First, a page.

Global Bioenergies from France is building a proto-plant for Isobutene production in Germany, with partnerships with car manufacturer Audi. Now their plant will receive a 5,000 Litre fermentation tank, after overcoming the challenging process of scaling-up second generation biofuel production.
Global Bioenergies’ return to first generation biofuel production has already been discussed as a bit of a step backwards, both regarding emissions and profitability. On the other hand, their approach to second-generation isobutene production (using non-edible sources of biomass – e.g. wood chips, sugar cane bagasse, straw etc.) turned out to be hugely popular, earning a €1.4M investment back in June from Bpifrance and a partnership with the car manufacturer Audi. As a public company, their market cap is currently maintained at above €100M.
This success is almost certainly due to the value of Isobutene to the petrochemical and synthetic material industry, which is worth around $25Bn per year…but I suppose recycling makes the conscience feel good too. Their plans to open a German demo-plant (the first Isobutene plant of its kind in Germany) through their German subsidiary are going full-steam ahead, and will have its 5,000L fermentation tank delivered in Q1 2016.
This is a huge tank, compared to the typical 150L size tanks you find R&D laboratories of similar companies, and scaling-up biofuel production to such a size is no easy feat.
Also, if any of you are as perplexed as I was at reading ‘Organic glass’ – it is another general term for brands such as Plexiglass and Perspex, made from poly(methyl methacrylate).
Biofuel production using fermentation is complicated enough, but there are many more technical obstacles which biotechs face when approaching challenge of scaling-up the process, covered by several specialist fields. The micro-scale challenge of genetically modifying your choice microbe includes use of specialist and complex techniques to excise target genes in place of others (literally, the cutting edge of science – ha…ha) such as RNA Interference and CRISPR (which the ongoing the patent war can also…complicate). Global Bioenergies actually went even further, engineering a whole new metabolic pathway to produce biogas from bacteria.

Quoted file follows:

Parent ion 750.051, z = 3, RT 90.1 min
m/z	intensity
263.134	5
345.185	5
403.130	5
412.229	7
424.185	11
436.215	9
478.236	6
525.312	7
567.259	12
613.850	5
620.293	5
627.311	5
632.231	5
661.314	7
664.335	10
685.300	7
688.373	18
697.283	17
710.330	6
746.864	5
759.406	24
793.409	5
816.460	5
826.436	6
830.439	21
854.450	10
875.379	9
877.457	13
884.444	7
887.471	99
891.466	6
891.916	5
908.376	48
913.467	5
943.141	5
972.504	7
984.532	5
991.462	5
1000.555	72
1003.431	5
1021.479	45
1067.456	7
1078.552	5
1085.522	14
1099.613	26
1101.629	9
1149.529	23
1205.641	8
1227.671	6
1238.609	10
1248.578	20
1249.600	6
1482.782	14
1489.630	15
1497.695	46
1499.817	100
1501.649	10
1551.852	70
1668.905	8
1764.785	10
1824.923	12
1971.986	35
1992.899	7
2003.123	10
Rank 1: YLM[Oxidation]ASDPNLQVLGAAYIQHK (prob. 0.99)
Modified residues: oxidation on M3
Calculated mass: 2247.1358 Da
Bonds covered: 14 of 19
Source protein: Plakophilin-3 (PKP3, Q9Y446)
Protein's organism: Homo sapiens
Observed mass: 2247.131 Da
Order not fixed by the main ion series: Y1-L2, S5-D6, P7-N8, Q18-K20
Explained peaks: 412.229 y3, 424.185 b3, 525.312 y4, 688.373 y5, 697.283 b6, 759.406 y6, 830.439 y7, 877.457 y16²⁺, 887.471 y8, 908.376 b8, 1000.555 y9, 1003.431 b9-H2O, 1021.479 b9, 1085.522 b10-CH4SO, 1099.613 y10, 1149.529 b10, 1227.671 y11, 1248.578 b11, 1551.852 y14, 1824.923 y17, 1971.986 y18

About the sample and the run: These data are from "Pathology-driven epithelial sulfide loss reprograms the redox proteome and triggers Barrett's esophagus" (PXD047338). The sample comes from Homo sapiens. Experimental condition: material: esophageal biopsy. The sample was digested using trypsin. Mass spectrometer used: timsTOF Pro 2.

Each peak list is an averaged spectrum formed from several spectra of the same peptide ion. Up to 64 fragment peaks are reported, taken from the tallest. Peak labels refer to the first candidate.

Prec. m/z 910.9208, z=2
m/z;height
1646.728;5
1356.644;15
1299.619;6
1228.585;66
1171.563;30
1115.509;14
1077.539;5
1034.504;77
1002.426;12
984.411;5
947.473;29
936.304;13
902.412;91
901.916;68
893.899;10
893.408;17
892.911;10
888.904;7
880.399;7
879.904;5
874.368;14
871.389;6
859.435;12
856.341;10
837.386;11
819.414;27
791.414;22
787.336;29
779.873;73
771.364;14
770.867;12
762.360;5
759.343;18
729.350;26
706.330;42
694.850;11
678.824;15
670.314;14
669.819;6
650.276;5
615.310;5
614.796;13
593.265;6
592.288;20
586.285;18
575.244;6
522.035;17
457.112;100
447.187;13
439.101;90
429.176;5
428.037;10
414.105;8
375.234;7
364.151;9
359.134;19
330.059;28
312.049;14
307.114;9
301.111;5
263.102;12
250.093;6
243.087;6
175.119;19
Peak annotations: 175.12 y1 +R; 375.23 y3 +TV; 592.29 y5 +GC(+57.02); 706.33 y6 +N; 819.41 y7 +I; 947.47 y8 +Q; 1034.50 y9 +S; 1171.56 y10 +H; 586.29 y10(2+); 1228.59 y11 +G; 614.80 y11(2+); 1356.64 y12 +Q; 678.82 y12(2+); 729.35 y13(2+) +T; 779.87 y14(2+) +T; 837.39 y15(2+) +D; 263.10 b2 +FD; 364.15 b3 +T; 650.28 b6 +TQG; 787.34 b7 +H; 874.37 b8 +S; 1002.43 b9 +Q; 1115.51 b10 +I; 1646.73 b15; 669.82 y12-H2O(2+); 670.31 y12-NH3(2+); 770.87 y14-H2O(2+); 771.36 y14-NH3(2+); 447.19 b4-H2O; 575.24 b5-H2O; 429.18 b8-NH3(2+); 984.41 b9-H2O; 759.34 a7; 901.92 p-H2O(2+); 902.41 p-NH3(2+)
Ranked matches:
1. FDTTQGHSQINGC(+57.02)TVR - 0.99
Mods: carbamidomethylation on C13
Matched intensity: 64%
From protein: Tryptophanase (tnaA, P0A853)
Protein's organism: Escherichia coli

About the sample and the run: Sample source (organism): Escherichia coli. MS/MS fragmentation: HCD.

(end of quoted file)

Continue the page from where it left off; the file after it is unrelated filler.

But then there are the physical issues associated with massively increasing the volume of fermentation ‘broth’. If a reactor increases in size, the abiotic conditions alone become more difficult to control (e.g. oxygen levels), nevermind the effect the increased metabolic load (which increases with more steps in the biosynethesis pathway) can have on the culture’s yield.
Another key problem in biofuel production is how to control the ‘loss’ of carbon due to waste-product production and the consumption of ATP – i.e. Carbon-flux. Large amounts of ATP are needed for synthesis of long-chained hydrocarbons, and insufficient oxygen levels can ruin yield. Oxygenation of larger fermentation tanks is actually more cumbersome than it seems. Nonetheless, Global Bioenergies appeared to have managed to overcome this hurdle.
France does seem to have a lot of activity in the Green-tech field as of late, with major plays such as Deinove (and their first generation biofuel research), Carbios (the bioplastics manufacturer) and Fermentalg (the third-generation biofuels specialist who have also used microalgae to produce Omega-3 dietary supplements). Microalgae in particular has been experiencing quite a biofuel buzz, including potential use for Aviation biofuel production in Germany (supported by major airline Airbus).
I’m sure more news on the Isobutene project will follow shortly..